Good will and the moral worth of acting from duty
David Bourget (Western Ontario)
David Chalmers (ANU, NYU)
Rafael De Clercq
Jack Alan Reynolds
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In Thomas E. Hill (ed.), The Blackwell Guide to Kant's Ethics. Wiley-Blackwell (2009)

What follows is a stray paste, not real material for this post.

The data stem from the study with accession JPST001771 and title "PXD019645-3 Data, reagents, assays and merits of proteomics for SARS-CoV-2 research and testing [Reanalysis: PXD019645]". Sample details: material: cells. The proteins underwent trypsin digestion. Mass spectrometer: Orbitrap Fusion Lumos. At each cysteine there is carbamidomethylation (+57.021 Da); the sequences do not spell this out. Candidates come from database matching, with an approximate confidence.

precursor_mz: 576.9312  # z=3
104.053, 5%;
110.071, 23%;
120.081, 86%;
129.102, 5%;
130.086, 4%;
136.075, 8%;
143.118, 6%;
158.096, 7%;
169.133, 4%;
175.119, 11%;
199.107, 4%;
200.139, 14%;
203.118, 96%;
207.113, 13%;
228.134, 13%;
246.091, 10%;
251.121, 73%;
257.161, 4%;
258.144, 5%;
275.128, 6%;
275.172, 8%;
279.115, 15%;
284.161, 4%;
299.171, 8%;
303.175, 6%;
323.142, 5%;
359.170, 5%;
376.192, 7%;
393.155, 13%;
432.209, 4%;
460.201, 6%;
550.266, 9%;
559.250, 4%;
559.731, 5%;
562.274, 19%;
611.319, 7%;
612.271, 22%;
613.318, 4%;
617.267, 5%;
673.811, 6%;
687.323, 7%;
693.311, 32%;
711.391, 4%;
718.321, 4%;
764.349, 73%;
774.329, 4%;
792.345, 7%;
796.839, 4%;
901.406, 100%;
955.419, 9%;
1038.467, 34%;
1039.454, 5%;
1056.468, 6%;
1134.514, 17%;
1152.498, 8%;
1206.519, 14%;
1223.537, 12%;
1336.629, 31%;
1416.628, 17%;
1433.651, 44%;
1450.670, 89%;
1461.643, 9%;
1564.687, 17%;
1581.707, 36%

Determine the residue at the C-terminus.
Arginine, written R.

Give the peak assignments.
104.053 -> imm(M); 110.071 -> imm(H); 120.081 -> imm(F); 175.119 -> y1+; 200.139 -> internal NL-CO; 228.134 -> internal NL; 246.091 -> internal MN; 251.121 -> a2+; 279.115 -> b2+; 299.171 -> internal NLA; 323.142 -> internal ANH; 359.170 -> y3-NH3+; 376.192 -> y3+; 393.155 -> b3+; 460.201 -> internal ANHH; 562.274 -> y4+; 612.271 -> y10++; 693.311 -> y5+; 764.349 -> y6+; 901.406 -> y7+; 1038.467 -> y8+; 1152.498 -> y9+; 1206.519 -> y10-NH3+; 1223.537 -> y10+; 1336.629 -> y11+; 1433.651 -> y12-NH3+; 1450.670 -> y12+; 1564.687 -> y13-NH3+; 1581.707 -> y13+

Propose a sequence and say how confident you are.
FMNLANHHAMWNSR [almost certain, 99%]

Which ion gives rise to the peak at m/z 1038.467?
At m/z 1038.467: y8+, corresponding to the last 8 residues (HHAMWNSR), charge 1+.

The first section of the Groundwork begins “It is impossible to imagine anything at all in the world, or even beyond it, that can be called good without qualification— except a good will.”1 Kant’s explanation and defense of this claim is followed by an explanation and defense of another related claim, that only actions performed out of duty have moral worth. He explains that actions performed out of duty are those done from respect for the moral law, and then culminates the first section with a formulation of that law, “I ought never to act except in such a way that I could also will that my maxim should become a universal law”. Kant dubs this fundamental principle of morality “the Categorical Imperative”.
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